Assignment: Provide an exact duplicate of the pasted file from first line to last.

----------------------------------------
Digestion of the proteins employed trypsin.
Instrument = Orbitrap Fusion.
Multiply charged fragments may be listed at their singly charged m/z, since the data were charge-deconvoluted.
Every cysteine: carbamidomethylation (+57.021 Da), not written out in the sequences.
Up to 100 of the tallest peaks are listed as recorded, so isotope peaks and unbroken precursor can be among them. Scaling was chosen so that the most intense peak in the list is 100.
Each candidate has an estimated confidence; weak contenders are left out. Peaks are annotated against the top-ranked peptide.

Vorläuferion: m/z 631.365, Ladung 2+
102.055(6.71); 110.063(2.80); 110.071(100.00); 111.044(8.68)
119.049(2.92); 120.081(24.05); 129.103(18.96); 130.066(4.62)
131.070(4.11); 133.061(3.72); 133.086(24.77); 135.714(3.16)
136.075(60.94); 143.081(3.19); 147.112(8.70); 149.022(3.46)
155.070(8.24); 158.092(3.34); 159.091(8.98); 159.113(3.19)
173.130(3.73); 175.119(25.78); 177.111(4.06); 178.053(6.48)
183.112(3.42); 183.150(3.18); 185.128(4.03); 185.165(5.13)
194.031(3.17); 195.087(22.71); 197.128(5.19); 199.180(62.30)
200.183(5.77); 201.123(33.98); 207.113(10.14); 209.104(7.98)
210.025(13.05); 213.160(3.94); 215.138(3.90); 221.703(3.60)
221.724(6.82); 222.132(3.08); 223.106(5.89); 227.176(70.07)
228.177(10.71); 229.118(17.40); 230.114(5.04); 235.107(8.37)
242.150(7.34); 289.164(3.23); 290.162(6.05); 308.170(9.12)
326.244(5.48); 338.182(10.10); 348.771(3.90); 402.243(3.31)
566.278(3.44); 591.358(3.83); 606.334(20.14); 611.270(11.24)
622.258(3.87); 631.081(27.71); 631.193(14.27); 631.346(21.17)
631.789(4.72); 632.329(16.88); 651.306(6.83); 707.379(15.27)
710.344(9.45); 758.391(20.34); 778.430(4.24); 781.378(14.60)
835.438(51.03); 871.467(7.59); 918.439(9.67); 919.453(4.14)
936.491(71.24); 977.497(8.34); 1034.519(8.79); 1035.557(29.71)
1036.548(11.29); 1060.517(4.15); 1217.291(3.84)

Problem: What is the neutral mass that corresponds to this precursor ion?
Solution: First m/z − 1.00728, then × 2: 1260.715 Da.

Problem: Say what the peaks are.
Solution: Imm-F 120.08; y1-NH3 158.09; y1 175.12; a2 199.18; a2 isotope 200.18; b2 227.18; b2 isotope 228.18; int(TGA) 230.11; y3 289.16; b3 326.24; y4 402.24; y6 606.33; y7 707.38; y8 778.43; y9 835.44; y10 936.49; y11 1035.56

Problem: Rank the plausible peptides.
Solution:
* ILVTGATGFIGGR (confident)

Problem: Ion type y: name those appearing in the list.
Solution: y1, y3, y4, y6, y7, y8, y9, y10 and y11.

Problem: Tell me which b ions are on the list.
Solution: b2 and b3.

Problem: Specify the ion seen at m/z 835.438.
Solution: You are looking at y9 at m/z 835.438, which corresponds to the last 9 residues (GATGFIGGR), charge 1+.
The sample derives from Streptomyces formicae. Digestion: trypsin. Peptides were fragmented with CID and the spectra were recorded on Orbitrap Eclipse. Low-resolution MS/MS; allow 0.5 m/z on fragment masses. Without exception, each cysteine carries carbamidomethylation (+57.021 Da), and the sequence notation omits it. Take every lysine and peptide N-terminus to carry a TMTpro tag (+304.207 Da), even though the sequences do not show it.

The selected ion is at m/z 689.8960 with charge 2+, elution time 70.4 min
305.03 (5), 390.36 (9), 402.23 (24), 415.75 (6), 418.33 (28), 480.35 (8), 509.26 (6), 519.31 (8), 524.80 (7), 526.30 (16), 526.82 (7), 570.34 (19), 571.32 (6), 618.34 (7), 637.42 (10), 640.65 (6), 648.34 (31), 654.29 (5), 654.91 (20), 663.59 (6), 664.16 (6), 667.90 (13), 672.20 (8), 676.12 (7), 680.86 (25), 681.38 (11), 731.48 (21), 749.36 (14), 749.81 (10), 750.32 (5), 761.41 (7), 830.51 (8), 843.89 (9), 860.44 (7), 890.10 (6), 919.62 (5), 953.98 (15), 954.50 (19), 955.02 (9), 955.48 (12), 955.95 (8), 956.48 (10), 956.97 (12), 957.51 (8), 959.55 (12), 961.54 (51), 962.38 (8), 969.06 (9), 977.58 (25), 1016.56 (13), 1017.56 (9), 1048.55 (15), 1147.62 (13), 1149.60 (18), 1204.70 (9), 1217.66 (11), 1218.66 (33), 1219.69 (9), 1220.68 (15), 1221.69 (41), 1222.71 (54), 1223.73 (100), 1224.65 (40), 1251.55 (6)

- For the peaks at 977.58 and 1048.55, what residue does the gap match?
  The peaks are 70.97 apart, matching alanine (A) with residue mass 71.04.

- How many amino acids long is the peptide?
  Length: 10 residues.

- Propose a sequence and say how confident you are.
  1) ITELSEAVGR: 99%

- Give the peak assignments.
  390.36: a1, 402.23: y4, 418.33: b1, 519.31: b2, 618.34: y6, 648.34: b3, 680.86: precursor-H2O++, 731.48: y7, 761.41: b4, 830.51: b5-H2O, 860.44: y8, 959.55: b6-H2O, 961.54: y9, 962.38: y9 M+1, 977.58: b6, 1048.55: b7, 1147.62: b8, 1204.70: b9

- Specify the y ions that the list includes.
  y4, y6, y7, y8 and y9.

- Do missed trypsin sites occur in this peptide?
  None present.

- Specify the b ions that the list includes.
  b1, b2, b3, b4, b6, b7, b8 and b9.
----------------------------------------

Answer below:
Digestion of the proteins employed trypsin.
Instrument = Orbitrap Fusion.
Multiply charged fragments may be listed at their singly charged m/z, since the data were charge-deconvoluted.
Every cysteine: carbamidomethylation (+57.021 Da), not written out in the sequences.
Up to 100 of the tallest peaks are listed as recorded, so isotope peaks and unbroken precursor can be among them. Scaling was chosen so that the most intense peak in the list is 100.
Each candidate has an estimated confidence; weak contenders are left out. Peaks are annotated against the top-ranked peptide.

Vorläuferion: m/z 631.365, Ladung 2+
102.055(6.71); 110.063(2.80); 110.071(100.00); 111.044(8.68)
119.049(2.92); 120.081(24.05); 129.103(18.96); 130.066(4.62)
131.070(4.11); 133.061(3.72); 133.086(24.77); 135.714(3.16)
136.075(60.94); 143.081(3.19); 147.112(8.70); 149.022(3.46)
155.070(8.24); 158.092(3.34); 159.091(8.98); 159.113(3.19)
173.130(3.73); 175.119(25.78); 177.111(4.06); 178.053(6.48)
183.112(3.42); 183.150(3.18); 185.128(4.03); 185.165(5.13)
194.031(3.17); 195.087(22.71); 197.128(5.19); 199.180(62.30)
200.183(5.77); 201.123(33.98); 207.113(10.14); 209.104(7.98)
210.025(13.05); 213.160(3.94); 215.138(3.90); 221.703(3.60)
221.724(6.82); 222.132(3.08); 223.106(5.89); 227.176(70.07)
228.177(10.71); 229.118(17.40); 230.114(5.04); 235.107(8.37)
242.150(7.34); 289.164(3.23); 290.162(6.05); 308.170(9.12)
326.244(5.48); 338.182(10.10); 348.771(3.90); 402.243(3.31)
566.278(3.44); 591.358(3.83); 606.334(20.14); 611.270(11.24)
622.258(3.87); 631.081(27.71); 631.193(14.27); 631.346(21.17)
631.789(4.72); 632.329(16.88); 651.306(6.83); 707.379(15.27)
710.344(9.45); 758.391(20.34); 778.430(4.24); 781.378(14.60)
835.438(51.03); 871.467(7.59); 918.439(9.67); 919.453(4.14)
936.491(71.24); 977.497(8.34); 1034.519(8.79); 1035.557(29.71)
1036.548(11.29); 1060.517(4.15); 1217.291(3.84)

Problem: What is the neutral mass that corresponds to this precursor ion?
Solution: First m/z − 1.00728, then × 2: 1260.715 Da.

Problem: Say what the peaks are.
Solution: Imm-F 120.08; y1-NH3 158.09; y1 175.12; a2 199.18; a2 isotope 200.18; b2 227.18; b2 isotope 228.18; int(TGA) 230.11; y3 289.16; b3 326.24; y4 402.24; y6 606.33; y7 707.38; y8 778.43; y9 835.44; y10 936.49; y11 1035.56

Problem: Rank the plausible peptides.
Solution:
* ILVTGATGFIGGR (confident)

Problem: Ion type y: name those appearing in the list.
Solution: y1, y3, y4, y6, y7, y8, y9, y10 and y11.

Problem: Tell me which b ions are on the list.
Solution: b2 and b3.

Problem: Specify the ion seen at m/z 835.438.
Solution: You are looking at y9 at m/z 835.438, which corresponds to the last 9 residues (GATGFIGGR), charge 1+.
The sample derives from Streptomyces formicae. Digestion: trypsin. Peptides were fragmented with CID and the spectra were recorded on Orbitrap Eclipse. Low-resolution MS/MS; allow 0.5 m/z on fragment masses. Without exception, each cysteine carries carbamidomethylation (+57.021 Da), and the sequence notation omits it. Take every lysine and peptide N-terminus to carry a TMTpro tag (+304.207 Da), even though the sequences do not show it.

The selected ion is at m/z 689.8960 with charge 2+, elution time 70.4 min
305.03 (5), 390.36 (9), 402.23 (24), 415.75 (6), 418.33 (28), 480.35 (8), 509.26 (6), 519.31 (8), 524.80 (7), 526.30 (16), 526.82 (7), 570.34 (19), 571.32 (6), 618.34 (7), 637.42 (10), 640.65 (6), 648.34 (31), 654.29 (5), 654.91 (20), 663.59 (6), 664.16 (6), 667.90 (13), 672.20 (8), 676.12 (7), 680.86 (25), 681.38 (11), 731.48 (21), 749.36 (14), 749.81 (10), 750.32 (5), 761.41 (7), 830.51 (8), 843.89 (9), 860.44 (7), 890.10 (6), 919.62 (5), 953.98 (15), 954.50 (19), 955.02 (9), 955.48 (12), 955.95 (8), 956.48 (10), 956.97 (12), 957.51 (8), 959.55 (12), 961.54 (51), 962.38 (8), 969.06 (9), 977.58 (25), 1016.56 (13), 1017.56 (9), 1048.55 (15), 1147.62 (13), 1149.60 (18), 1204.70 (9), 1217.66 (11), 1218.66 (33), 1219.69 (9), 1220.68 (15), 1221.69 (41), 1222.71 (54), 1223.73 (100), 1224.65 (40), 1251.55 (6)

- For the peaks at 977.58 and 1048.55, what residue does the gap match?
  The peaks are 70.97 apart, matching alanine (A) with residue mass 71.04.

- How many amino acids long is the peptide?
  Length: 10 residues.

- Propose a sequence and say how confident you are.
  1) ITELSEAVGR: 99%

- Give the peak assignments.
  390.36: a1, 402.23: y4, 418.33: b1, 519.31: b2, 618.34: y6, 648.34: b3, 680.86: precursor-H2O++, 731.48: y7, 761.41: b4, 830.51: b5-H2O, 860.44: y8, 959.55: b6-H2O, 961.54: y9, 962.38: y9 M+1, 977.58: b6, 1048.55: b7, 1147.62: b8, 1204.70: b9

- Specify the y ions that the list includes.
  y4, y6, y7, y8 and y9.

- Do missed trypsin sites occur in this peptide?
  None present.

- Specify the b ions that the list includes.
  b1, b2, b3, b4, b6, b7, b8 and b9.